Average investors tends to think of themselves as highly logical, yet 80% of individual investors are more emotional than rational. Humans have very complex relationships with money, which evolves with the influences that enter our sphere, dispositions, biases, challenges, triumphs and internalized emotions when risks go right or wrong.
Financial psychology looks at the human mind and behaviors involved with investing, spending and saving decisions. The discipline draws from other areas, including cognitive, developmental, social and consumer psychology, as well as sociological concepts that focus on group behavior.
Professionals in this field develop and test hypotheses to formulate theories, methods and models for predicting human decisions and helping people improve their financial and investment choices. Financial advisors use these tools and factor in client psychology, which is the application of this knowledge in the context of the advisor-advisee relationship.
The online Master of Science program in Finance from University of Illinois Springfield will help financial advisors coach their clients to understand and manage the natural emotions and impulses that impact financial decision-making.
Emotions Can Steer Individuals Off Course
The primary emotions related to financial decision-making are fear, guilt, shame and envy. Awareness of the impact of these emotions is key to overriding their potentially adverse consequences.
Fear in personal finance and investing harms individuals in various ways, depending on psychological profiles and prior experiences. They may fear others’ envy if they make strong financial decisions or fear making a bad impression on friends and family if they falter. They may feel guilty if their decisions have negative consequences for others, such as investing a child’s college fund in a bear market. In personal finances, people may feel shame for not earning as much money as they would like or for spending too much money. Ultimately, shame is a fundamental emotional driver in investing because decisions gone awry often lead to financial decision-making anxiety and avoidance.
The Disposition Effect in Investing
The disposition effect explains a common and counterproductive aspect of the investor experience. The term, developed in a 1985 study by economists Hersh Shefrin and Meir Statman, describes a human tendency to sell winning investments too early without realizing most potential gains. It can also refer to holding losing investments, hoping to ride out a downturn for a recovery that either never occurs or comes with significant opportunity costs. From a tax standpoint, the disposition effect increases capital gains taxes because investors sell winners too soon. Personal financial advisors must understand this phenomenon in their work.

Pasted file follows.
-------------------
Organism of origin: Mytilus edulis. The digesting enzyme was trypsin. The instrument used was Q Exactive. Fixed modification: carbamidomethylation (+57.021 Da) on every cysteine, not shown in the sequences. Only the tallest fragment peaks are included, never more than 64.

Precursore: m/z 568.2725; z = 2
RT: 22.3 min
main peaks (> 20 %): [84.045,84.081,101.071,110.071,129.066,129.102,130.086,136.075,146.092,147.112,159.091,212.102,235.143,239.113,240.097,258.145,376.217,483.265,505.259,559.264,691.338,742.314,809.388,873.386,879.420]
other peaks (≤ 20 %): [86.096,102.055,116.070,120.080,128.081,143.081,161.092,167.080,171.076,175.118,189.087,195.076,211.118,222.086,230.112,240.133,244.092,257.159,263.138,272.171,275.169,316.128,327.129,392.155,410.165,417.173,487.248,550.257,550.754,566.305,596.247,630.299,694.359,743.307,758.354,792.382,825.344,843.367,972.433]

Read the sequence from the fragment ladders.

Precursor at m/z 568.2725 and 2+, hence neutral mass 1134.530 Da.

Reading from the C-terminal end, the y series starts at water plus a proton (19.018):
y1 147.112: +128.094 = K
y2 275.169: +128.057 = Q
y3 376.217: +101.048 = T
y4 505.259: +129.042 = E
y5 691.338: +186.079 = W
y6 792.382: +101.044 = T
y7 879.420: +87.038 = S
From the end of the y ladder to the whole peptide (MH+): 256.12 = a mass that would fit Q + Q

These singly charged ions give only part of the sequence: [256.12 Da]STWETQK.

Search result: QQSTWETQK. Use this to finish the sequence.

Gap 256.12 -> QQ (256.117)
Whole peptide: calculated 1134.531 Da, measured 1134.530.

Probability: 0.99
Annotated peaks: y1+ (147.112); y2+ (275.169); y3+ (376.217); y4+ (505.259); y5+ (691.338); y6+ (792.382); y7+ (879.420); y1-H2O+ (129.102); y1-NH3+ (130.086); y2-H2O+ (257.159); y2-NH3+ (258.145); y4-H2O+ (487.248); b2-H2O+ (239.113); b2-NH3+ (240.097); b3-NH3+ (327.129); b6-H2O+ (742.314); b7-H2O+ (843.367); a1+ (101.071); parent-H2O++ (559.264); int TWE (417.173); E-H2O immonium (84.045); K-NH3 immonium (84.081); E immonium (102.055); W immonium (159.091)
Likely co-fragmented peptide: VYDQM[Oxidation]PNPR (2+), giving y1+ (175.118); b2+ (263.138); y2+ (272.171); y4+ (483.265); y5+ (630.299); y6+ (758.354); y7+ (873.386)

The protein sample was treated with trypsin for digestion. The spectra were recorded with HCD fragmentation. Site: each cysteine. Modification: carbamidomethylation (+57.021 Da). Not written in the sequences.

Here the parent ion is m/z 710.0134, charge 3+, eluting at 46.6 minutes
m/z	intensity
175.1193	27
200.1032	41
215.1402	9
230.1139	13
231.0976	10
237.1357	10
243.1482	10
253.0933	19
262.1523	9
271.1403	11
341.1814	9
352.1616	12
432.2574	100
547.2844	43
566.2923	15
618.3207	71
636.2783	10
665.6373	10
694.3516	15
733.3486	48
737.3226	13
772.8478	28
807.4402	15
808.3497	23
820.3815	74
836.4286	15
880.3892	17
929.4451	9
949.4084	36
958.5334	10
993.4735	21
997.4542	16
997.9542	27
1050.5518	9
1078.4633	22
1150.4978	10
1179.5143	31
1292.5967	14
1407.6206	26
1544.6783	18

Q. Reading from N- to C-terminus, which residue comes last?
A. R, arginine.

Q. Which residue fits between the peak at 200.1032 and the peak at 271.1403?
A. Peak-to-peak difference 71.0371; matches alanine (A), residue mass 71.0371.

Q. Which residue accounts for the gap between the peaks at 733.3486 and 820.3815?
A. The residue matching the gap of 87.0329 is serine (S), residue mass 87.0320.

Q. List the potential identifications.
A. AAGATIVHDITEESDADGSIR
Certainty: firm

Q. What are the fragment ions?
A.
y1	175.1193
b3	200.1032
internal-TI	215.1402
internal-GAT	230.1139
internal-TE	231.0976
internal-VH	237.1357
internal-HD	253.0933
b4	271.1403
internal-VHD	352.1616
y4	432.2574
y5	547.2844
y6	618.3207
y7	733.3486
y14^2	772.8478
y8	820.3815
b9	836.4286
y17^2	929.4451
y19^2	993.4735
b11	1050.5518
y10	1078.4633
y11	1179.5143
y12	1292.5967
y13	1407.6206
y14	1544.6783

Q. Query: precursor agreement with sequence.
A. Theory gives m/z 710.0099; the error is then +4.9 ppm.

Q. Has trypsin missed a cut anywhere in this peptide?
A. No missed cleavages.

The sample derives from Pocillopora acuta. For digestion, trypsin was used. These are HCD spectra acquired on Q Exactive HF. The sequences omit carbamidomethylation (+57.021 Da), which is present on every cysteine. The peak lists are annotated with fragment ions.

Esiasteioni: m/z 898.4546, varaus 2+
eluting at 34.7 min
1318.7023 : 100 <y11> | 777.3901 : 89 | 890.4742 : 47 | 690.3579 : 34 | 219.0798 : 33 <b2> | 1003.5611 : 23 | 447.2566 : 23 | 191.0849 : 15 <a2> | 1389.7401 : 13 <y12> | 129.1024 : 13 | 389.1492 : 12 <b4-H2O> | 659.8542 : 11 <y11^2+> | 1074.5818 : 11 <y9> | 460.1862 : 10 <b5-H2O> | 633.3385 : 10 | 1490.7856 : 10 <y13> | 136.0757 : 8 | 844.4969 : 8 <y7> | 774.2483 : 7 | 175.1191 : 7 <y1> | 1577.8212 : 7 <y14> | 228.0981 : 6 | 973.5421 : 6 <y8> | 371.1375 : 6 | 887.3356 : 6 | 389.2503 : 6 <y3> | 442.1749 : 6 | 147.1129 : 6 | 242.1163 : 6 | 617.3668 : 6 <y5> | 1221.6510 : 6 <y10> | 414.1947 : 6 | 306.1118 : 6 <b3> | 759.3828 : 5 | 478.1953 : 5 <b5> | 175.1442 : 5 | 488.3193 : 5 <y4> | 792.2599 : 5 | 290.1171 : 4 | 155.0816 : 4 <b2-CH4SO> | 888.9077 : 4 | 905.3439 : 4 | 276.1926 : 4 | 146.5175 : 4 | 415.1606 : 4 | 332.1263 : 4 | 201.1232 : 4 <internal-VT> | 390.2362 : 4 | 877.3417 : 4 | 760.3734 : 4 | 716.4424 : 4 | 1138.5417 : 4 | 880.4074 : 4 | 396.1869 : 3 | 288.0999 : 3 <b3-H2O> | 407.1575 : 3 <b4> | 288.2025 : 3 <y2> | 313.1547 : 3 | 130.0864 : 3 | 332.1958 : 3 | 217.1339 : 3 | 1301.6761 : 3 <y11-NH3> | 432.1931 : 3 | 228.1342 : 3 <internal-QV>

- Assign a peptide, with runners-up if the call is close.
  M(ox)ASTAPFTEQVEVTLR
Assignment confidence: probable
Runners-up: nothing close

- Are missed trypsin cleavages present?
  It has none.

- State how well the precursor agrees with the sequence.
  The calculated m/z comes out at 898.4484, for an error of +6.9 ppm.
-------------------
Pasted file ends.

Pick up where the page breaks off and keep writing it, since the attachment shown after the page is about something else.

Influences and Biases
Humans have built-in biases, as well as influences that overwhelm rational and logical decision-making in personal finance and investing. Advisors who understand this human behavior can help their clients become aware of how the following concepts factor into their decisions:
Confirmation Bias: Investors tend to believe information that confirms their notions and disbelieve information that conflicts with how they already think, even if the information is faulty.
Experiential Bias: Otherwise known as recency bias, this concept refers to the powerful influence of personal history on investors, especially recent events. Many outcomes are possible, but these biases incline investors to expect results they have experienced recently or frequently more than outcomes they have not experienced as often.
Loss Aversion: Investors who have taken significant losses may be shell-shocked and approach future decisions with more caution about potential losses than eagerness to achieve potential gains. This risk-averse tendency can cause them to lose out on the best opportunities rather than balancing risk with reward in a diversified portfolio.
Overconfidence Bias: The opposite of loss aversion, overconfidence causes investors to believe too much in their abilities or prior achievements, causing them to take too much risk or fail to properly diversify.
Familiarity Bias: This bias is controversial because many investment advisors encourage investors to focus on companies they know and understand. This practice can lead to an imbalanced portfolio that leans too heavily toward domestic investments or investments in a particular industry.
How Can Financial Pros Help Investors?
Personal finance or investment advisors must approach their work with rationale and a level head, but they must understand that clients’ emotions, dispositions, experiences, influences and biases can lead to poor decision-making. A well-educated advisor who understands why clients sometimes do not use rational and logical thought processes can provide insights and guidance to improve their clients’ decision-making and outcomes.
Advisors can also scientifically measure characteristics they observe in their clients over time to accurately predict future decision-making and guide clients. Over the long run, this information can be more valuable than expertise on specific investment options, making the personal financial advisor with training in psychology an asset with compounding value to clients.